Only it wasn't...but nonetheless true. Via the Eschaton blog, a post called "Extraction":
I guess the evolution of the scam goes something like this: first start overpaying cronies to do stuff. So, you know, at the local level you overpay for trash removal or bus service, but at least there's trash removal or bus service. At the national level you overpay for military toys. At least military toys get made, and perhaps even some useful R&D comes out of it. Not my preferred way to spend money, but at least something's happening.
Then people realize that's all a lot of work. Best to just stop providing useful public services altogether, and instead just find ways to download taxpayer money into the bank accounts of your rich friends. So, run a big financial company into the ground. Run a company whose job it is to provide free labor to private companies. That sort of thing.
Oh, and the link to Ultrarunning? To celebrate my first full day of official retirement, I am planning to run 20 miles on the C&O Canal (of JFK 50 Miler fame). This'll be the longest distance I'll have run since October, and I am looking forward to it immensely.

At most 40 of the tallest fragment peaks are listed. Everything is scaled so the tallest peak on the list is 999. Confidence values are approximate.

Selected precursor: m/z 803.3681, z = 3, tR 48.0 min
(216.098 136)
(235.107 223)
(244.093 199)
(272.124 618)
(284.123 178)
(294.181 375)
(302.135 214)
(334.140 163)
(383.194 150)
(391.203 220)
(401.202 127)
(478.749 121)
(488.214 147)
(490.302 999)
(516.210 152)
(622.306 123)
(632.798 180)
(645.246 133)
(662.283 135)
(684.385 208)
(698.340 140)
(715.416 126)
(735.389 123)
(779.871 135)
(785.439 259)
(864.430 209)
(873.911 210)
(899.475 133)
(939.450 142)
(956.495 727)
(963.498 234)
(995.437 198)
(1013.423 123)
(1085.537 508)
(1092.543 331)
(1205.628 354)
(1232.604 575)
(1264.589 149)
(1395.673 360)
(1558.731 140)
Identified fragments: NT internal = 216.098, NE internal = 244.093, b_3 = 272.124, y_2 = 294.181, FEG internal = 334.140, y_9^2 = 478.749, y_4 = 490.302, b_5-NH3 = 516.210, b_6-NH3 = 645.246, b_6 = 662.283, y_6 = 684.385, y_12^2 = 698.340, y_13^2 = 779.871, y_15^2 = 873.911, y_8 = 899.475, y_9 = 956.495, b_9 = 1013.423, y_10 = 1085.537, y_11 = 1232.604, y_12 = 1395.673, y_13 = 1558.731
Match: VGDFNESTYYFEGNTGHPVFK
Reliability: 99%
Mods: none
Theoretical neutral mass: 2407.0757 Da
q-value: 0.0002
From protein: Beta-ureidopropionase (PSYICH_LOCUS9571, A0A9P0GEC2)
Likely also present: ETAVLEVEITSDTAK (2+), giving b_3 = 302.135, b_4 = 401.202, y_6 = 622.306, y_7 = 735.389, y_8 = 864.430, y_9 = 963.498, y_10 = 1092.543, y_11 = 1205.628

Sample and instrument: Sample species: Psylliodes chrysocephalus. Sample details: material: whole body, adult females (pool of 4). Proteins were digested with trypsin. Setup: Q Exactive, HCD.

Image credit National Park Service. This shot of the Conococheague Aqueduct at Williamsport, MD, where I will start my run.
Will post more about the run afterwards. One of my key plans is to scope out the lockhouse at the Four Locks area (near Milepost 109), looking for a pair of purloined Mason-Dixon Line mile markers that supposedly were used in the house as door thresholds or steps. From my research on the Mason-Dixon Line, I noted where two of their nearby (~ 10 miles away) markers, placed in the 1760s, are missing, so this may close the loop on the story.